Last week, Labour-controlled Hull City Council approved its £14m cuts budget for the next financial year. Labour councillors who refuse to back austerity are being threatened with explusion from the Labour group on the council. Rob Sewell, editor of Socialist Appeal, explains how the trade union leaders must rally to support all Labour councillors opposing the cuts.
Last week, Labour-controlled Hull City Council approved its £14m cuts budget for the next financial year. Householders will now face increased council tax bills and other charges, along with cuts to vital services. Overall, some 450 jobs are expected to be axed in the authority as a result of reductions being implemented across the council. Some areas will be faced with privatisation.
Two Labour city councillors, Gill Kennet and Dean Kirk, who refused to back the council’s budget, will once again be shamefully disciplined for their stand against the cuts.
Gill Kennett, who, along with two other Hull councillors, gave greetings to last year’s Socialist Appeal conference, voted against the Labour budget, which included a 1.9 per cent council tax increase and cuts to jobs and services. This time around Dean Kirk abstained in the vote, but, together with Gill, will now face being expelled from the Labour group for the second time in 12 months.
Gill said she voted against the budget “because it was my own statement against what has been forced on this council by the funding cuts imposed by the Tory-Liberal Democrat Government.”
“Because of my background working in social services for 25 years in Hull and helping people in some of our most deprived communities, I could not honestly support more cuts.
“I just couldn’t put my name to that.
“I have no doubt there will be some form of disciplinary action taken against me but I knew that was inevitable.”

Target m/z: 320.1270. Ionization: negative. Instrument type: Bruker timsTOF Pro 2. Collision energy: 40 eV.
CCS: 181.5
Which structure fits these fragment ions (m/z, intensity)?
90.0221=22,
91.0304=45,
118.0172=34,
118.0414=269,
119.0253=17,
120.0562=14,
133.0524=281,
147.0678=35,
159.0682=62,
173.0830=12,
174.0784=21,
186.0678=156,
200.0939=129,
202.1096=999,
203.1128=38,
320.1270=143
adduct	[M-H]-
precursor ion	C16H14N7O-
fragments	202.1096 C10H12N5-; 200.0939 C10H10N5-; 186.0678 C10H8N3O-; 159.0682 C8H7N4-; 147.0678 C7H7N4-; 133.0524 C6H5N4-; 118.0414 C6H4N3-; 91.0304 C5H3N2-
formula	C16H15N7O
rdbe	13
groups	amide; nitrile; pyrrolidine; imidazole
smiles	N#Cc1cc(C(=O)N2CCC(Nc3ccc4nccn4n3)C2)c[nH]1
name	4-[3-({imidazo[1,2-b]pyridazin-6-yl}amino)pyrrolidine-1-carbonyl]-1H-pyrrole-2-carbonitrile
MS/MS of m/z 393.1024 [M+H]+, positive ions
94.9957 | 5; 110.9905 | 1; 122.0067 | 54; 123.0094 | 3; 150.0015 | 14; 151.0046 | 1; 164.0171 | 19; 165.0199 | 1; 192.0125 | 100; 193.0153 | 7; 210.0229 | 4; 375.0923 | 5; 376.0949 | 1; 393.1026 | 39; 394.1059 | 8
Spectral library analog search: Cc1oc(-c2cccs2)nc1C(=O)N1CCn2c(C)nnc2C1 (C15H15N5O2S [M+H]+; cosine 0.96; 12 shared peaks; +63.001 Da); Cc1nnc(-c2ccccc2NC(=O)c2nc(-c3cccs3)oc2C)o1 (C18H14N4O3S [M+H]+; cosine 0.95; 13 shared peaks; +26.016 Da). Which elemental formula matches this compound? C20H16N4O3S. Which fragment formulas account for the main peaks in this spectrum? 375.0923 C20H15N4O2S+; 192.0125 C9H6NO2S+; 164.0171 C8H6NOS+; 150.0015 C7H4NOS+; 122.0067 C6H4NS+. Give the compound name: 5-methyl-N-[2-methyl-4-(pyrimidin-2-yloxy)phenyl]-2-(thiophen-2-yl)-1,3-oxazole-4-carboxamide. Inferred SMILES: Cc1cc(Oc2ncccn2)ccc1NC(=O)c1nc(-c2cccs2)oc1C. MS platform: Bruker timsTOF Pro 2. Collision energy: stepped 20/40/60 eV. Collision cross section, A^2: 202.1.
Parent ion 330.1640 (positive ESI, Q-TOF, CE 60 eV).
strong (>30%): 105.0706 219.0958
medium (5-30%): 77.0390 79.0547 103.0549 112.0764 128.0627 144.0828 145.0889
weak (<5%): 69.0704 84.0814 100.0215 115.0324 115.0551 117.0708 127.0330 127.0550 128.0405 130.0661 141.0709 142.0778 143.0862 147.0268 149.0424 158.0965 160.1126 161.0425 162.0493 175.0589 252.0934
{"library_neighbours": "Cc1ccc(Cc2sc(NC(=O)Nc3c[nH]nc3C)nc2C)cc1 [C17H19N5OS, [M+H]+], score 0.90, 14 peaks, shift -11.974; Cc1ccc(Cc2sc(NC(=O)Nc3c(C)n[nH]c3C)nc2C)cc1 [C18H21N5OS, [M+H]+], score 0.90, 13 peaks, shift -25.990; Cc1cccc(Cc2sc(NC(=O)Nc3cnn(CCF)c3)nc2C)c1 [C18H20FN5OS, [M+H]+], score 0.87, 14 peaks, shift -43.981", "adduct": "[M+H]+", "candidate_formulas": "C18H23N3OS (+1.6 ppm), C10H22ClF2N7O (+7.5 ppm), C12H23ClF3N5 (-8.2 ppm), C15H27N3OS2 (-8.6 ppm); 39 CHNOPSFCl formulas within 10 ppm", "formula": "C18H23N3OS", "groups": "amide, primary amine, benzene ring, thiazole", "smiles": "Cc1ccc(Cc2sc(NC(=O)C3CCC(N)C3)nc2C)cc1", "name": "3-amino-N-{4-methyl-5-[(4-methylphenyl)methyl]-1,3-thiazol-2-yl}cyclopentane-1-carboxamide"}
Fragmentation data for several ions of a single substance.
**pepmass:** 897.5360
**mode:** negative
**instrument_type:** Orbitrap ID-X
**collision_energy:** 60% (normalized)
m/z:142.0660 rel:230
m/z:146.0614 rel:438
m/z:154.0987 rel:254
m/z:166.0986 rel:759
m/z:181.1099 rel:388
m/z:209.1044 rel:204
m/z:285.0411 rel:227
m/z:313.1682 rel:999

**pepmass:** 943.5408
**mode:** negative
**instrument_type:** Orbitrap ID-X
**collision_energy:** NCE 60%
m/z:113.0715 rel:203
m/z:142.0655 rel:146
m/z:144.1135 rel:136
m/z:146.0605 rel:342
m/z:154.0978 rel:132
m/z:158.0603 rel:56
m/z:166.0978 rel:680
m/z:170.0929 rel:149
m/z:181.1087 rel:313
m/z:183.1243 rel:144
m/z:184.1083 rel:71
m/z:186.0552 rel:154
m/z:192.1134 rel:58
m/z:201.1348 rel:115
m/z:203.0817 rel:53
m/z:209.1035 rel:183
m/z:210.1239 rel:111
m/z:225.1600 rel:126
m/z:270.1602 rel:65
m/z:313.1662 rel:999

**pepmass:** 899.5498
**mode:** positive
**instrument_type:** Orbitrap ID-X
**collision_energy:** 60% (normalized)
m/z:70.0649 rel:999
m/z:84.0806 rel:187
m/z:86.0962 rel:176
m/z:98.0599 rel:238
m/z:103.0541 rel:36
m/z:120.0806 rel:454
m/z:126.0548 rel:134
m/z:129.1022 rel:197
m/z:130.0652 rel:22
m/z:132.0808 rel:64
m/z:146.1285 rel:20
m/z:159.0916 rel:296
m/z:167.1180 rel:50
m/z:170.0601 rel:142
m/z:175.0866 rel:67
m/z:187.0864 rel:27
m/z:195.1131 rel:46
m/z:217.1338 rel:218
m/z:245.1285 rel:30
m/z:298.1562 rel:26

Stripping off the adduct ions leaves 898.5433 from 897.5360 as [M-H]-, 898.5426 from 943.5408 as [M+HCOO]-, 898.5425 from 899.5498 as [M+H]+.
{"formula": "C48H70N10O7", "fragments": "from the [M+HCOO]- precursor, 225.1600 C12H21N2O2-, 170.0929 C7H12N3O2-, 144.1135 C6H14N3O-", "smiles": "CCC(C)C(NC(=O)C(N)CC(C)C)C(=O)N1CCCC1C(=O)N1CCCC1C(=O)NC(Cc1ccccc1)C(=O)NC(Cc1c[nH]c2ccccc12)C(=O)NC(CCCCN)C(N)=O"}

Gill, who was given a three-month suspension from the Labour group last year, said: “The government has created these cuts, not the council or the Labour group, but, like last year, I had to draw a line in the sand.”
Dean Kirk decided to abstain rather than vote against the Labour budget at this year’s the full council meeting. “It was still very difficult for me but I believe it was the right thing to do,” said Dean.
Gary Wareing, who was also suspended last year for voting against his own group’s budget, voted in favour this time round. He said that he changed his position due to personal reasons.
This was extremely disappointing, as Gary had played a leading role. Whatever Gary’s personal reasons, his actions have served to weaken the fight against the cuts and is clearly a serious blow. It is a shame that the three rebel councillors did not continue their united front in voting against the cuts. After taking a principled stand last year in opposing the cuts, what has changed? The cuts have only become deeper. And there will be more to come. Councillors can either defy the cuts or implement them on behalf of the coalition government. There is no middle path. There can be no dented shield.
Again, out of solidarity, it would have been preferable for Dean to have voted the same way as Gill, who has firmly stood her ground. The fact that the council leaders have attempted to woo the rebel councillors by helping with a couple of issues in their wards should cut no ice. This was a cynical attempt to divide the rebel councillors and encourage them to end their resistance to the cuts. We must not let the opposition be divided.